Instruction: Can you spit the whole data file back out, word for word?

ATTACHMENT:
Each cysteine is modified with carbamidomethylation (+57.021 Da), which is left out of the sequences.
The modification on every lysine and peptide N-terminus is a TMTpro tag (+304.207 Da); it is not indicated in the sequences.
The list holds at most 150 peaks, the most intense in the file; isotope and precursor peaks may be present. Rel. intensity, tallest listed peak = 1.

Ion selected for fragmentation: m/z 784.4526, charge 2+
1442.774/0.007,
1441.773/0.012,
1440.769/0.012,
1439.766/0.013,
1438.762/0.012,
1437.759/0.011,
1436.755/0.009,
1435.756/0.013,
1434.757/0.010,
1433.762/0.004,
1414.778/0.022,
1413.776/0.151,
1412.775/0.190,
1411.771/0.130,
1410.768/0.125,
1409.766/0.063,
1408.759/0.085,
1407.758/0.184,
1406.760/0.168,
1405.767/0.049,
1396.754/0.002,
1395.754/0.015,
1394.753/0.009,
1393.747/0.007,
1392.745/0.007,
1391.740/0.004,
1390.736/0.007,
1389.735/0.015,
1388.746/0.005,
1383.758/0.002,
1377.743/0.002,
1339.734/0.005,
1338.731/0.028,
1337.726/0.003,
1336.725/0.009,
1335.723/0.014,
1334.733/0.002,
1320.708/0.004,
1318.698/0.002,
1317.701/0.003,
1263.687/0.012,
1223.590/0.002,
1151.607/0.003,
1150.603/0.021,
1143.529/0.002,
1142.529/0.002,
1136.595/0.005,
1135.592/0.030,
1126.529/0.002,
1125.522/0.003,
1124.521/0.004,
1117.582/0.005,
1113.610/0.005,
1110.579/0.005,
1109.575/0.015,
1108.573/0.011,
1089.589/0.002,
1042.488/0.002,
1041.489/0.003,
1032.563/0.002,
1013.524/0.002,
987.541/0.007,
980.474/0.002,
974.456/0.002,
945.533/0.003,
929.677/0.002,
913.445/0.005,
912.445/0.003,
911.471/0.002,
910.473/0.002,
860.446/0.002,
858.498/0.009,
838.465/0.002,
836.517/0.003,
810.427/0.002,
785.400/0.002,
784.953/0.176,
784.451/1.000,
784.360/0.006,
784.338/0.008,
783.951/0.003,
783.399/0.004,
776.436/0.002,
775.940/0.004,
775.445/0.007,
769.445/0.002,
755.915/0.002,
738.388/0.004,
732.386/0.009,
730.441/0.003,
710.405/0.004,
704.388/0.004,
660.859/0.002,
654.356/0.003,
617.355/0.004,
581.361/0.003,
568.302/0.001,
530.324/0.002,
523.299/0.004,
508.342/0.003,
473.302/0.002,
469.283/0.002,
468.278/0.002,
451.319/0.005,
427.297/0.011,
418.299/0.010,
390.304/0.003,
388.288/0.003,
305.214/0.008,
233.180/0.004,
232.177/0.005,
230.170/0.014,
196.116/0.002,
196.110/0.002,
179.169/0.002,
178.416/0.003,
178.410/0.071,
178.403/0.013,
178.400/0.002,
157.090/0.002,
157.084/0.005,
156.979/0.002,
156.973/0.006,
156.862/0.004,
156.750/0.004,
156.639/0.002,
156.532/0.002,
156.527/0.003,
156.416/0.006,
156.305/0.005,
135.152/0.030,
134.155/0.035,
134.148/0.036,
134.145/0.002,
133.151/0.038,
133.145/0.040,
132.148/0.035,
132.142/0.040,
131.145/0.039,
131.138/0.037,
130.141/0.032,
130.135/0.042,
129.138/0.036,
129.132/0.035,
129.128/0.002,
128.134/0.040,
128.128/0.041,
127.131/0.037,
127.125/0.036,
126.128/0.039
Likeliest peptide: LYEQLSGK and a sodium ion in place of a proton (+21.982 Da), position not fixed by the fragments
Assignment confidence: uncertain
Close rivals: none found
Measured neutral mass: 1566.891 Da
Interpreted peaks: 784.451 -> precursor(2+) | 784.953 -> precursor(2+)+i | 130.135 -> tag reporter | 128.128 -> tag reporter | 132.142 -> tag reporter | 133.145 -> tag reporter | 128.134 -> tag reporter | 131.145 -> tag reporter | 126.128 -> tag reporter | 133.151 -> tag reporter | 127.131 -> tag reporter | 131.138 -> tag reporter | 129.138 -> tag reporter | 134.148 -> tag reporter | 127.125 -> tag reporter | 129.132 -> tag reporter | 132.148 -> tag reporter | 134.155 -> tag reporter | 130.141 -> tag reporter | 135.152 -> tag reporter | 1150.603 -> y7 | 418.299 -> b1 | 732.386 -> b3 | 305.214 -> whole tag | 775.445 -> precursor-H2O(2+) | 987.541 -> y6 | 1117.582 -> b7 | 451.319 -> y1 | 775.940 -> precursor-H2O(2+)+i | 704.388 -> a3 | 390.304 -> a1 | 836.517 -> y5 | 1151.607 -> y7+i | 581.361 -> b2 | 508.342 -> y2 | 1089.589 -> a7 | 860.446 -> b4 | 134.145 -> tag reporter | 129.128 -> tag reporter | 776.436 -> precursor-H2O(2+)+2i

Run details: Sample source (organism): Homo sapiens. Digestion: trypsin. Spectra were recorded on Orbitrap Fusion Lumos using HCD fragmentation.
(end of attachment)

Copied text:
Each cysteine is modified with carbamidomethylation (+57.021 Da), which is left out of the sequences.
The modification on every lysine and peptide N-terminus is a TMTpro tag (+304.207 Da); it is not indicated in the sequences.
The list holds at most 150 peaks, the most intense in the file; isotope and precursor peaks may be present. Rel. intensity, tallest listed peak = 1.

Ion selected for fragmentation: m/z 784.4526, charge 2+
1442.774/0.007,
1441.773/0.012,
1440.769/0.012,
1439.766/0.013,
1438.762/0.012,
1437.759/0.011,
1436.755/0.009,
1435.756/0.013,
1434.757/0.010,
1433.762/0.004,
1414.778/0.022,
1413.776/0.151,
1412.775/0.190,
1411.771/0.130,
1410.768/0.125,
1409.766/0.063,
1408.759/0.085,
1407.758/0.184,
1406.760/0.168,
1405.767/0.049,
1396.754/0.002,
1395.754/0.015,
1394.753/0.009,
1393.747/0.007,
1392.745/0.007,
1391.740/0.004,
1390.736/0.007,
1389.735/0.015,
1388.746/0.005,
1383.758/0.002,
1377.743/0.002,
1339.734/0.005,
1338.731/0.028,
1337.726/0.003,
1336.725/0.009,
1335.723/0.014,
1334.733/0.002,
1320.708/0.004,
1318.698/0.002,
1317.701/0.003,
1263.687/0.012,
1223.590/0.002,
1151.607/0.003,
1150.603/0.021,
1143.529/0.002,
1142.529/0.002,
1136.595/0.005,
1135.592/0.030,
1126.529/0.002,
1125.522/0.003,
1124.521/0.004,
1117.582/0.005,
1113.610/0.005,
1110.579/0.005,
1109.575/0.015,
1108.573/0.011,
1089.589/0.002,
1042.488/0.002,
1041.489/0.003,
1032.563/0.002,
1013.524/0.002,
987.541/0.007,
980.474/0.002,
974.456/0.002,
945.533/0.003,
929.677/0.002,
913.445/0.005,
912.445/0.003,
911.471/0.002,
910.473/0.002,
860.446/0.002,
858.498/0.009,
838.465/0.002,
836.517/0.003,
810.427/0.002,
785.400/0.002,
784.953/0.176,
784.451/1.000,
784.360/0.006,
784.338/0.008,
783.951/0.003,
783.399/0.004,
776.436/0.002,
775.940/0.004,
775.445/0.007,
769.445/0.002,
755.915/0.002,
738.388/0.004,
732.386/0.009,
730.441/0.003,
710.405/0.004,
704.388/0.004,
660.859/0.002,
654.356/0.003,
617.355/0.004,
581.361/0.003,
568.302/0.001,
530.324/0.002,
523.299/0.004,
508.342/0.003,
473.302/0.002,
469.283/0.002,
468.278/0.002,
451.319/0.005,
427.297/0.011,
418.299/0.010,
390.304/0.003,
388.288/0.003,
305.214/0.008,
233.180/0.004,
232.177/0.005,
230.170/0.014,
196.116/0.002,
196.110/0.002,
179.169/0.002,
178.416/0.003,
178.410/0.071,
178.403/0.013,
178.400/0.002,
157.090/0.002,
157.084/0.005,
156.979/0.002,
156.973/0.006,
156.862/0.004,
156.750/0.004,
156.639/0.002,
156.532/0.002,
156.527/0.003,
156.416/0.006,
156.305/0.005,
135.152/0.030,
134.155/0.035,
134.148/0.036,
134.145/0.002,
133.151/0.038,
133.145/0.040,
132.148/0.035,
132.142/0.040,
131.145/0.039,
131.138/0.037,
130.141/0.032,
130.135/0.042,
129.138/0.036,
129.132/0.035,
129.128/0.002,
128.134/0.040,
128.128/0.041,
127.131/0.037,
127.125/0.036,
126.128/0.039
Likeliest peptide: LYEQLSGK and a sodium ion in place of a proton (+21.982 Da), position not fixed by the fragments
Assignment confidence: uncertain
Close rivals: none found
Measured neutral mass: 1566.891 Da
Interpreted peaks: 784.451 -> precursor(2+) | 784.953 -> precursor(2+)+i | 130.135 -> tag reporter | 128.128 -> tag reporter | 132.142 -> tag reporter | 133.145 -> tag reporter | 128.134 -> tag reporter | 131.145 -> tag reporter | 126.128 -> tag reporter | 133.151 -> tag reporter | 127.131 -> tag reporter | 131.138 -> tag reporter | 129.138 -> tag reporter | 134.148 -> tag reporter | 127.125 -> tag reporter | 129.132 -> tag reporter | 132.148 -> tag reporter | 134.155 -> tag reporter | 130.141 -> tag reporter | 135.152 -> tag reporter | 1150.603 -> y7 | 418.299 -> b1 | 732.386 -> b3 | 305.214 -> whole tag | 775.445 -> precursor-H2O(2+) | 987.541 -> y6 | 1117.582 -> b7 | 451.319 -> y1 | 775.940 -> precursor-H2O(2+)+i | 704.388 -> a3 | 390.304 -> a1 | 836.517 -> y5 | 1151.607 -> y7+i | 581.361 -> b2 | 508.342 -> y2 | 1089.589 -> a7 | 860.446 -> b4 | 134.145 -> tag reporter | 129.128 -> tag reporter | 776.436 -> precursor-H2O(2+)+2i

Run details: Sample source (organism): Homo sapiens. Digestion: trypsin. Spectra were recorded on Orbitrap Fusion Lumos using HCD fragmentation.